Poor delivery options cost e-tailers billions - report
Online retailers need to sharpen up their delivery options after ‘losing’ £31.5 billion in sales annually at the checkout due to delivery-related issues.
That’s according to delivery management company GFS and its just-published ‘Battling Basket Abandonment’ white paper.
A number of consumer delivery issues impacting e-commerce businesses are “resulting in a huge financial ‘black hole’ for retailers”. The survey of 2,000 adults (49% male, 51% female) was produced in conjunction with independent retail consultancy Retail Economics and found 24.8% of UK shoppers abandoned their purchases at the checkout.
A breakdown of the £31.5 billion reveals that £7.2 billion is attributed to the lack of delivery options, £4.9 billion down to cost expectations, £4.5 billion to delivery speed, and £4.2 billion because of the returns policy.
More than 100 senior e-commerce and supply chain professionals within the UK were surveyed, with more than 80% “confident n the delivery services they offered met consumer needs”.
However, the report revealed huge discrepancies between consumer expectations and retailer service, as 83% of retailers believe they offer a wide range of delivery options yet just 48% consumers agree with this.
The survey also showed shoppers expect at least five delivery options when getting to the checkout, but research shows only a third of retailers offer this with the average being three options.
Retailers are also confident they’re performing well when it comes to consumer confidence in delivery and returns policy (85%), provide reasonable and transparent delivery costs (84%), offer easy and frictionless checkout experience (88%), and that customers are satisfied with the speed of delivery (88%).
However, this confidence doesn’t stretch to consumers as their feedback ranged from just 54% to 64%.
Yet the report did say 75% of consumers are willing to pay extra for same-day, next-day or nominated delivery, while 95% of millennials are open to paying for a premium delivery service.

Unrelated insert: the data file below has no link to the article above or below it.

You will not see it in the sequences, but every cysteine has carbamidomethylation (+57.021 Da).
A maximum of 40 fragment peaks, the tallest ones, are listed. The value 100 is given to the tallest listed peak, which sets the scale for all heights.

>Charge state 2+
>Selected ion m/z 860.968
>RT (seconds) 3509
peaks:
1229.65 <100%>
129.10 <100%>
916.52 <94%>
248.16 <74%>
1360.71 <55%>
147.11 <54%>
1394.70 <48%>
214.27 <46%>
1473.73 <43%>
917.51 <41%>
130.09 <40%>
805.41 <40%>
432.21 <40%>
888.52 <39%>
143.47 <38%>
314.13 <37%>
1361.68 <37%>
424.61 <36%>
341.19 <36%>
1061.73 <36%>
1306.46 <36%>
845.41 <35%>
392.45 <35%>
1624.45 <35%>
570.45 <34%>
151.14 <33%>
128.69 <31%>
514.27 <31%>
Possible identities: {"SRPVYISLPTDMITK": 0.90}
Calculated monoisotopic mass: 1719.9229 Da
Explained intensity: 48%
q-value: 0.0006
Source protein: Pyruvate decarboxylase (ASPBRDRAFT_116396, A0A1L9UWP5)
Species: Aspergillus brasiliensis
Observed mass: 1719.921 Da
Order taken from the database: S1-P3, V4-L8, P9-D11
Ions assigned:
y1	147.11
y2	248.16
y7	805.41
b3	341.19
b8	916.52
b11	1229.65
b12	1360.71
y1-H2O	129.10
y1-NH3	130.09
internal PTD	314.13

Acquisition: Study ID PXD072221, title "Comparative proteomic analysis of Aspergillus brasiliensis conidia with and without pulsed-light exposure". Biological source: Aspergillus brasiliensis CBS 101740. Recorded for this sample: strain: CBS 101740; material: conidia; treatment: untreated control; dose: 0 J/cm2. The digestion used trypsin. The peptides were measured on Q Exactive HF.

This is replicated with returns, but there’s a discrepancy of attitudes among the age groups as 76% of under-45s will pay for hassle-free return options. By contrast, only 34% of over-45s will pay.
Serial online shoppers, those who purchase goods at least once a fortnight, are also willing to pay for ‘hassle-free’ returns more than those who buy once a month or less.
Retailers acknowledge more could be done to enhance the customer experience including expanding delivery options (45%), offering free shipping or reducing costs (44%) and reducing delivery times (42%). However, they also pointed to the two main barriers in being able to improve delivery options are high operational costs (61%) and working with multiple carriers (41%).
GFS Executive Board Member, Bobbie Ttooulis, said: “The research validates, and more importantly puts a value on, what we’ve always known to be true; that lack of delivery options results in lost sales at the checkout.
“In our experience, retailers are well aware of this but struggle to overcome the internal costs and complexities of working with multiple carriers. That’s why we’re seeing a clear shift away from traditional approaches, with retailers seeking multi-carrier partners to resolve this.”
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